Blog posted by Ste Pickford on Fri, 28 Sep 2018
Subject: Ghosts n Goblins
Original loading screen by me, modified version by Jerry Ellis
I got into a bit of a Twitter spat yesterday after I saw that someone had used one of my old loading screens (modified, with my signature removed and their name in massive letters) as the cover for a book they were planning to publish.
I was pretty annoyed and upset by this, and tweeted about it (click the link at the bottom to see my original tweet and replies). The author got back to me, apologised, and I asked him not to use a modified version of my work to sell his book, which he agreed to. Fine.
Looking at his Twitter feed, it seems that he's already published a book using a version of Steve Wahid's Commodore 64 Rambo loading screen modified in the same way.
This kind of thing seems pretty common in the 'retro games' publishing world, which is a fairly sizable chunk of the UK video games scene, and I feel pretty uncomfortable about it. There's too much here to talk about on Twitter, so I thought I'd try to explain my thinking in a blog post and cover all the points I can in one go.
Firstly, as far as I'm aware I don't own the copyright in the work under discussion, nor, in most cases, will the other artists who did the video game art that gets used to sell 'retro' products. Some do - some people created and published their own work and will retain ownership of it to this day - but a lot of the work was done by employees or freelancers who were paid by developers and publishers at the time for the rights to that work. I was paid for the work I did on Ghosts'n Goblins at the time by the programmer who hired me, that version of GnG was owned and published by Elite Systems, and ultimately the IP is owned by Capcom. I'm not claiming legal ownership of the work, or that my IP rights have been infringed. The same would be true of the Rambo loading screen, done by Steve Wahid while an employee of Ocean, with the Rambo IP licensed from whichever Hollywood movie company owns it.
I have two issues. The first is the morality of taking the work of others and using it as the basis on which to sell commercial products, and the second is the issue of modifying that work - not to create something new, like a collage or a remix, but to stamp the exploiter's name and product title all over that work - all without attempting to compensate or credit or request the blessing of the original creators.
Selling your writings about retro games is of course perfectly fine, as this is new, original work. But if you're essentially selling screenshots of retro games, then I think this is a bit problematic, as you're selling other people's work. You wouldn't get away with selling a book of images from 80s movies without paying for the rights to those images, and you wouldn't get away with selling a book of 80s album covers without paying for the rights to those images, so why should video games be any different? Just because most of the companies who published those games don't exist that makes it alright? Retro games are uniquely valueless and free to use in a way that other media isn't? The companies might be gone, but most of the artists are still around, and easy to get in touch with. You might not be legally obliged to, but I think morally you owe something to those artists whose work you're making money off. If you're using their work to make money, pay them.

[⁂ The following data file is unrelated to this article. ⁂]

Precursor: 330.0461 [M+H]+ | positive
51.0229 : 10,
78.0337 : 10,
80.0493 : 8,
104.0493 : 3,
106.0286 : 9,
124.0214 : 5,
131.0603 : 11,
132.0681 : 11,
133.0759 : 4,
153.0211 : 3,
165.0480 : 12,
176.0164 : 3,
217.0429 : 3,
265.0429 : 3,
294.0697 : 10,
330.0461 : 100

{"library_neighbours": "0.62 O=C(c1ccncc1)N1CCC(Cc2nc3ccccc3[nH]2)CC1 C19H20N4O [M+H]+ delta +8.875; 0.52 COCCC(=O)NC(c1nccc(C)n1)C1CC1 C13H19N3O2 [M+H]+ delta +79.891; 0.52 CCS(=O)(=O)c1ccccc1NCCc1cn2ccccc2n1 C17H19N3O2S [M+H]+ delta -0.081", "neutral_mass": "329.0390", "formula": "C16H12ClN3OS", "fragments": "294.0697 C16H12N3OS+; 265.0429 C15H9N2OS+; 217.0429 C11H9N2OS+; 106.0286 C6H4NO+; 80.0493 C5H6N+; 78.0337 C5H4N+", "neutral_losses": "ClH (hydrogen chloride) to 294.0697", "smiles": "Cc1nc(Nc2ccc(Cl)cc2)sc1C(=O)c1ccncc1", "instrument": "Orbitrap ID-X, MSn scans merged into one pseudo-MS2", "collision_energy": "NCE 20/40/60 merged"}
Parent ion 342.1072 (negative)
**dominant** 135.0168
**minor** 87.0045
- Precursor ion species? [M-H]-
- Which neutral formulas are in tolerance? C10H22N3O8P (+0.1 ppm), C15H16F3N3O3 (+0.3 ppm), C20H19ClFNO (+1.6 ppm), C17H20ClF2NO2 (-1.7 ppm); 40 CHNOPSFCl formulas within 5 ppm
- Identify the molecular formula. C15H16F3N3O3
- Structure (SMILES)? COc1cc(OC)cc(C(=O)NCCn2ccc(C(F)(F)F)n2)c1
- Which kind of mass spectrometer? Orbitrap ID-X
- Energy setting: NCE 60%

If what you're selling is a book of new original writing, but it's just the cover that needs an image, then hire an artist to draw you a cover. Pay someone for the work! Don't take an existing piece of work, without paying for it, and slap your name and logo on the top.
How would you feel if someone took a page of your writing and published that, without paying or crediting you, in their 'big book of retro game writing' in 20 years time? I think you'd reasonably expect them to pay you for the page they were using, and most likely you'd expect them to ask permission from you in advance before they used your work. Why are old video games any different?
Offering royalties is bullshit. That's offloading all the risk onto the artist. If it makes you a load of money, they might get a bit. If it doesn't, they don't get anything. You still get to publish your book with their work either way. Fuck that. You're publishing the book, you take the risk. If you want to use an artist's work in your risky venture, pay them up front for the work you're using. If you can't afford to pay them up front, don't use their work.